We have been using tmux a lot at Udacity, and it is terrific for remote pair programming.
I learned about tmux years ago, but my use of it has waxed and waned depending on circumstance.
At Udacity right now, we have a developer in Toronto, another in Chicago, and then the rest of us bounce around between Mountain View, San Francisco and wherever we live. tmux lets us work on the same code together, which is a godsend.
If you’ve never used tmux, it serves two primary functions. (Actually, it probably serves a lot of functions, but I use it for two functions.)
One, tmux allows me to open multiple panes in a terminal. So instead of having to switch back and forth between terminal tabs, or open and close a file to get back to the command line and run it, I can just divide the terminal in two. I leave my file editor (vim) on one half of the page and my command-line on the other. A keystroke lets me bounce back and forth.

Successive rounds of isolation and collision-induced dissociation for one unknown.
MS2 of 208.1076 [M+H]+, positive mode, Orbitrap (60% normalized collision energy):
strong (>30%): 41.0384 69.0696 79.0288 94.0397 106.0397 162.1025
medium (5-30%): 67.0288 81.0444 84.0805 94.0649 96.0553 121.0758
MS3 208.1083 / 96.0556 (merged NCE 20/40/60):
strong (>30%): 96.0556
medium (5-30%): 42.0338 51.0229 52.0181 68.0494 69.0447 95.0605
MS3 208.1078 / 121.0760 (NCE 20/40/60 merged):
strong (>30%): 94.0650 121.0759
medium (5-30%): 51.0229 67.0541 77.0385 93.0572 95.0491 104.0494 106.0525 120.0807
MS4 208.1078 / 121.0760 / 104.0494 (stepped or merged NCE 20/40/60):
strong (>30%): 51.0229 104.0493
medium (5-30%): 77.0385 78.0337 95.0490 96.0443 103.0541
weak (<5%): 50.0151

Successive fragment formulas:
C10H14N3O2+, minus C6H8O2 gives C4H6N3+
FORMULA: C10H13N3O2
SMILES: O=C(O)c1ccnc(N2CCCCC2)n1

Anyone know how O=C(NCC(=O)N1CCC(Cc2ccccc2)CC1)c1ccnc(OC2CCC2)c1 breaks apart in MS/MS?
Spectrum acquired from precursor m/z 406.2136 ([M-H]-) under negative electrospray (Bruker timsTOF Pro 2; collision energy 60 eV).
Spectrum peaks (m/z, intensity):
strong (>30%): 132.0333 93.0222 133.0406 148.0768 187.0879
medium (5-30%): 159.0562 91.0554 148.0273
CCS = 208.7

But the real value of tmux is in its other function — pair programming. Two different developers, working in different parts of the world, can log into a machine, attach to the same tmux session, and pair program. When Cameron’s in Chicago and I’m in California, we can both type into the same vim editor at the same time. I love it.